Unfortunately, the coronavirus pandemic is far from over. So far, we have had more than 30 million confirmed cases worldwide and almost 1 million deaths associated with the virus. Since restrictions have been eased to reduce the impact an extended lockdown would have on the economy, people are trying to find ways to adapt to the “new normal.”
Still, we need to keep in mind that pandemic is ongoing, and the level of risk will remain high until a vaccine becomes available or we achieve herd immunity.
Weighing the Risks of Going Out
The risk of infection associated with activities that involve going out depends on several factors:
- Will you be in close contact with someone who is not wearing a mask and could be sick?
- Is the number of cases high in your community?
- Do you take measures to protect yourself?
- Will you be spending time outdoors or indoors?
- Will you be able to keep a distance of 6 feet from other people?
As a general rule, the more you interact with other people, the higher the risk. It also depends on how closely and for how long you interact with other people. Keep in mind that someone can be infected with the coronavirus and not show any symptoms.
Being around people in closed spaces is riskier than in open spaces because of the lack of ventilation. Also, older adults and those with underlying medical conditions are at higher risk of developing complications.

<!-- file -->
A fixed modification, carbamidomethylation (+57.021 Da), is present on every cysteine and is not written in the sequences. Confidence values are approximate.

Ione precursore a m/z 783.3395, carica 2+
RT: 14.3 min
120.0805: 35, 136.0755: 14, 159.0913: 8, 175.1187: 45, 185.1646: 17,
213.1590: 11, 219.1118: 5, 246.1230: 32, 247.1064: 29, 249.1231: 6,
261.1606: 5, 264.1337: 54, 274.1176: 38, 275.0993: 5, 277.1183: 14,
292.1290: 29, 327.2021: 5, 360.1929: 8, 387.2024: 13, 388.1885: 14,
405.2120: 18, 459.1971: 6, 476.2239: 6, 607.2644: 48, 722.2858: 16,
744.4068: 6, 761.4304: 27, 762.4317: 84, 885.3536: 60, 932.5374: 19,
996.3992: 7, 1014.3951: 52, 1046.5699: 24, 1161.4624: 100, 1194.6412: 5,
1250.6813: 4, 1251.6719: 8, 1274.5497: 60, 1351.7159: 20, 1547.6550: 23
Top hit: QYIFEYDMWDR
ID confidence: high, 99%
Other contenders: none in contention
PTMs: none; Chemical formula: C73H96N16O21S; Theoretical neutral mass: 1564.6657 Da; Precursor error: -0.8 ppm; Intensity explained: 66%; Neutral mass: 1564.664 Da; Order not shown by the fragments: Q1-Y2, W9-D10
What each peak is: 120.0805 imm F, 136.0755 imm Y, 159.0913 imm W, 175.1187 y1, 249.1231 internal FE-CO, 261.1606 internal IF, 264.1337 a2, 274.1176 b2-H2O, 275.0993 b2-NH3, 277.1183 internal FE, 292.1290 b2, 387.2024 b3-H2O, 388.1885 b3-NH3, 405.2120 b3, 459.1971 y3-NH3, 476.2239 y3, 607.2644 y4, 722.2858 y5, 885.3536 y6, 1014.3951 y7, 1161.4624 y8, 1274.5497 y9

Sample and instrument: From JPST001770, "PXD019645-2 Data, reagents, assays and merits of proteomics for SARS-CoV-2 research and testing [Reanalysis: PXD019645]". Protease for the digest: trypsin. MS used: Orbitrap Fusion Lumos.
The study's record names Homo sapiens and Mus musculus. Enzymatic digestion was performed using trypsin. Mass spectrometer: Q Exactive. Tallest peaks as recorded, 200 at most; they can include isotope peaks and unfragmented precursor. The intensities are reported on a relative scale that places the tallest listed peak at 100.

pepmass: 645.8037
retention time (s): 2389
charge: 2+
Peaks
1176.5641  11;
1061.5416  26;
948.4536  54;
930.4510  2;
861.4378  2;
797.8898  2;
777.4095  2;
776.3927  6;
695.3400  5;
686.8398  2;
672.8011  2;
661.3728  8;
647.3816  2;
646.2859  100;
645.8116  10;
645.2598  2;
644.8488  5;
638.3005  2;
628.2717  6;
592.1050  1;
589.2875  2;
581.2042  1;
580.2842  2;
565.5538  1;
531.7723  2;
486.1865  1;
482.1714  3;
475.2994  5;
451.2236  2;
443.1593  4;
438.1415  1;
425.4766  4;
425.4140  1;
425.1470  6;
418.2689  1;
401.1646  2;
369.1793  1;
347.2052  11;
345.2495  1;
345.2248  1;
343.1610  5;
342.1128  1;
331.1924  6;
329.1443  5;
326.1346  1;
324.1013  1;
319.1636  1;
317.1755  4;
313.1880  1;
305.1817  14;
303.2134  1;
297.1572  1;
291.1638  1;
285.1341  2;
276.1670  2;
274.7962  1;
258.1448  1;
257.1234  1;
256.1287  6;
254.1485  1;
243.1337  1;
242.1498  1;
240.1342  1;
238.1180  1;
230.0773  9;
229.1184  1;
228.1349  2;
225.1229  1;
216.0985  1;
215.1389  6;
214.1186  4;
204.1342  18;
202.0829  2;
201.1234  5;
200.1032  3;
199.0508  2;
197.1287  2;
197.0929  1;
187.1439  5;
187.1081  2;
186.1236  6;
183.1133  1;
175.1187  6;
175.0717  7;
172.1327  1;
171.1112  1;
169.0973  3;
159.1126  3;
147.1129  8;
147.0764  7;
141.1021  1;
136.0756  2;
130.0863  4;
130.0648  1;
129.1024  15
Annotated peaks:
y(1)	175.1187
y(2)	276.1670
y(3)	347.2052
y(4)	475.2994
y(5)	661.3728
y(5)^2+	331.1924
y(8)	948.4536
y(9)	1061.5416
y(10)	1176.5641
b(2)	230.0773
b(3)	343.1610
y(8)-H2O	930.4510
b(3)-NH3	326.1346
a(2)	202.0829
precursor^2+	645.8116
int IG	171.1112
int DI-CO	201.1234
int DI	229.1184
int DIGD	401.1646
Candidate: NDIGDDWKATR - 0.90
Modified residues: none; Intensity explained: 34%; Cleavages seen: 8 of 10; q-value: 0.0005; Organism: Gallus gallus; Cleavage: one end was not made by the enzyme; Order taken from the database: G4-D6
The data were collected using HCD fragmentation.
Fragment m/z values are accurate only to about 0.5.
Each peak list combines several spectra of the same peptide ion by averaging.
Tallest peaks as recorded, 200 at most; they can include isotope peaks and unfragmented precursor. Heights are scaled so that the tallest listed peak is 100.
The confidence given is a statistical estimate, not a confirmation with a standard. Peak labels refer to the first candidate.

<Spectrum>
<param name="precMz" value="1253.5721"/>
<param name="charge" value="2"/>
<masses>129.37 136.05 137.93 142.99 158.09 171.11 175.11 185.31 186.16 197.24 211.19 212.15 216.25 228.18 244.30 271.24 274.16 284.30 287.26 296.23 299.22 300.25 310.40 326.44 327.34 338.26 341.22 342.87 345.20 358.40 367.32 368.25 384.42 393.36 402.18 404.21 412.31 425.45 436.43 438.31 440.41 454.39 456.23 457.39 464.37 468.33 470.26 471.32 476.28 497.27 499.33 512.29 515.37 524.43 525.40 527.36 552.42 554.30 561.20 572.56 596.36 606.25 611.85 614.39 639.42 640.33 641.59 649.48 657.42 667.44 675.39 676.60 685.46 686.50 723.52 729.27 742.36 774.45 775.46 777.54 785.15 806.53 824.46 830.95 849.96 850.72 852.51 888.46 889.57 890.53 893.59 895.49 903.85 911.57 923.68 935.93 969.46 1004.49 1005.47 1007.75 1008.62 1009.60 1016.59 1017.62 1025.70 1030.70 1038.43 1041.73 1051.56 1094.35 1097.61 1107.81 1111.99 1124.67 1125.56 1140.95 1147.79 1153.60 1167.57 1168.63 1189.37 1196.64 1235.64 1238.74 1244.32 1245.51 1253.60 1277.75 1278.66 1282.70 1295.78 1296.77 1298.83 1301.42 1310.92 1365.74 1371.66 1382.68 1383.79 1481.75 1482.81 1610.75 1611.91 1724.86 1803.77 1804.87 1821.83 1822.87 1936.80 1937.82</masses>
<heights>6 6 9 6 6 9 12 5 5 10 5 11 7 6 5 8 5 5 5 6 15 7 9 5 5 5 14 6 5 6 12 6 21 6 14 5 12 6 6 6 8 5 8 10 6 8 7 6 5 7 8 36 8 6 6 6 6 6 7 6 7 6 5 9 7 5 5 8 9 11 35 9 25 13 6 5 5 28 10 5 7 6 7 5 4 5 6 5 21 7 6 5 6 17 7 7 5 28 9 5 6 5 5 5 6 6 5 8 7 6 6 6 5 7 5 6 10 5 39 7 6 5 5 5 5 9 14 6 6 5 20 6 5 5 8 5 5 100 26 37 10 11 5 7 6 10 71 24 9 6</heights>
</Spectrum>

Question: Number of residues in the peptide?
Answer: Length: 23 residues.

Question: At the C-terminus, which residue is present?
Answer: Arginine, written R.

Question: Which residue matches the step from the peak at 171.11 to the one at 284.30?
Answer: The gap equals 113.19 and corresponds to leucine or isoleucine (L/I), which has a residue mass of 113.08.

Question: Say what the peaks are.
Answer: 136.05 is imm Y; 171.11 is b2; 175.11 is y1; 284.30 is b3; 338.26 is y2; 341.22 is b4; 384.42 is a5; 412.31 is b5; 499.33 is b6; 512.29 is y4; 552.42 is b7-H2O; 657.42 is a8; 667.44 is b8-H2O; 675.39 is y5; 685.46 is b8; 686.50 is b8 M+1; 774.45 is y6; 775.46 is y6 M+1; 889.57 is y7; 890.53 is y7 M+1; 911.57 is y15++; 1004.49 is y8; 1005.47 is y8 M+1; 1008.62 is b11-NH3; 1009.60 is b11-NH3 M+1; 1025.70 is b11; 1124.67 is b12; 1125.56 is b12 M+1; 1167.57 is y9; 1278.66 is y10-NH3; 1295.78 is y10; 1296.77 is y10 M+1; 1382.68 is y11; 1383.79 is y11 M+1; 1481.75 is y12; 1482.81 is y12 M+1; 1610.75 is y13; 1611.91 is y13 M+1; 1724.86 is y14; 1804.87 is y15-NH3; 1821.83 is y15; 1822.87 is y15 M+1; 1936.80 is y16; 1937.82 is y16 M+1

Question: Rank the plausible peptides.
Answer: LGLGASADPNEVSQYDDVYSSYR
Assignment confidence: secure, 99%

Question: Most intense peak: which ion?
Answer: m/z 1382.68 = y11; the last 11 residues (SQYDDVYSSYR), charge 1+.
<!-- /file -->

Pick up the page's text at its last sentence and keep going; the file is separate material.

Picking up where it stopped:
Understand How It Spreads
The coronavirus is believed to spread mostly from person-to-person, especially when in close contact (within 6 feet) through respiratory droplets produced by an infected person when they sneeze, cough, or talk.
These droplets can be inhaled into the lungs of healthy people or come into contact with their mouths or noses. Again, remember that someone can be infected with the virus and not show any symptoms.
Know the Signs
COVID-19 symptoms often resemble symptoms of other viral respiratory infections such as influenza. They can include tiredness, fever, dry cough, and shortness of breath. Most people only show mild symptoms, but some can get very sick.
If you have symptoms or think you may have been exposed to someone infected with the coronavirus, it’s better to first call your doctor instead of going to their office or the emergency room, so you don’t come into contact with more people. There might also be the option of using a virtual care platform to speak with a healthcare professional via video call. They can evaluate the severity of your symptoms and tell you what further actions you need to take.
Cover Your Mouth and Nose with a Mask
Everyone should wear a mask when in public, especially in areas where social distancing is difficult such as public transport. Since the coronavirus is spread through respiratory droplets, wearing a mask reduces the risk of infecting other people. Keep in mind that you might be infected without showing any symptoms.